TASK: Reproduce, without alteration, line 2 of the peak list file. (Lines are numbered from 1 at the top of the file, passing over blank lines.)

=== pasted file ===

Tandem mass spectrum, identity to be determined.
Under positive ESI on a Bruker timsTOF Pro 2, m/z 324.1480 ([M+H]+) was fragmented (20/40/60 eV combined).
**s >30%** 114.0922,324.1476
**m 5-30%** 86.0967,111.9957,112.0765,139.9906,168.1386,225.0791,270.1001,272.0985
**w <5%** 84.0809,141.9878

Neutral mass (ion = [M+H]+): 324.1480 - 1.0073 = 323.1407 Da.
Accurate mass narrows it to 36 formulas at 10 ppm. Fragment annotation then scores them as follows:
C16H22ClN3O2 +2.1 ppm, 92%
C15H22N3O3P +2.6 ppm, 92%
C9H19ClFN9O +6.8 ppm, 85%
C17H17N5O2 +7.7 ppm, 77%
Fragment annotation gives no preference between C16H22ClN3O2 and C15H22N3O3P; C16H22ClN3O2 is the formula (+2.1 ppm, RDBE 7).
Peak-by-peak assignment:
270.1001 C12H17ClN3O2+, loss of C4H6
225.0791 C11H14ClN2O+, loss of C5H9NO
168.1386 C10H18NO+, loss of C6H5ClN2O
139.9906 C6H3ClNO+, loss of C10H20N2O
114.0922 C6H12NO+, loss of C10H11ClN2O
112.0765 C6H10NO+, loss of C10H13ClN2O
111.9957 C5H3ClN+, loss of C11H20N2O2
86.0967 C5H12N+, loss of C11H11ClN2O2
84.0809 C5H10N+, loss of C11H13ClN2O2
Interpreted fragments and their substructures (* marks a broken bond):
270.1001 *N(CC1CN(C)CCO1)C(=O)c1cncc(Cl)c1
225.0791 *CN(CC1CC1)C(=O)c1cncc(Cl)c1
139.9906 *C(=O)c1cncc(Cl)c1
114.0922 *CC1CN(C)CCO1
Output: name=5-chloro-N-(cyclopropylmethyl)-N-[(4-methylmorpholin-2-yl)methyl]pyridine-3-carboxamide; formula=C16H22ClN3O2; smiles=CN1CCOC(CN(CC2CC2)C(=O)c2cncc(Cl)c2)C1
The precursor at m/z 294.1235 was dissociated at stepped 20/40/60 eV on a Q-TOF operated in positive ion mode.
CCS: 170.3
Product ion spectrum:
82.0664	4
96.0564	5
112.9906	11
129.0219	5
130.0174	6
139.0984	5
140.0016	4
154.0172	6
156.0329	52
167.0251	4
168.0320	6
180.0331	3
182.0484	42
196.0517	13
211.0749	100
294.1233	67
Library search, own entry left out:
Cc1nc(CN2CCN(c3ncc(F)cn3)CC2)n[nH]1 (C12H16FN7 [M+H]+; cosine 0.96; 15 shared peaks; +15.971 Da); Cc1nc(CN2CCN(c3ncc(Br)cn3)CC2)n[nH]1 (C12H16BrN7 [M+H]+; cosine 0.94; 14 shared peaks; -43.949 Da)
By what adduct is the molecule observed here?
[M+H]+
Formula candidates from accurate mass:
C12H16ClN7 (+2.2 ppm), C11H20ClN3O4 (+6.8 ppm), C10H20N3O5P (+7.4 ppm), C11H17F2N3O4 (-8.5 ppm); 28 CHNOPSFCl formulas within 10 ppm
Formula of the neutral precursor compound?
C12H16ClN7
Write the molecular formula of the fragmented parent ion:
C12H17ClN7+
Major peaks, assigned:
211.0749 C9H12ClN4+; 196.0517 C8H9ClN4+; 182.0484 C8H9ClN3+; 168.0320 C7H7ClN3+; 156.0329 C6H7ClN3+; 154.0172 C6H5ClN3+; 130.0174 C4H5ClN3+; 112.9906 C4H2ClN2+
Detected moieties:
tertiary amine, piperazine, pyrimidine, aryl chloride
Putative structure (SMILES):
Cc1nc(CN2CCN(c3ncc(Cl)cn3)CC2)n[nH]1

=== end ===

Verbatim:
Under positive ESI on a Bruker timsTOF Pro 2, m/z 324.1480 ([M+H]+) was fragmented (20/40/60 eV combined).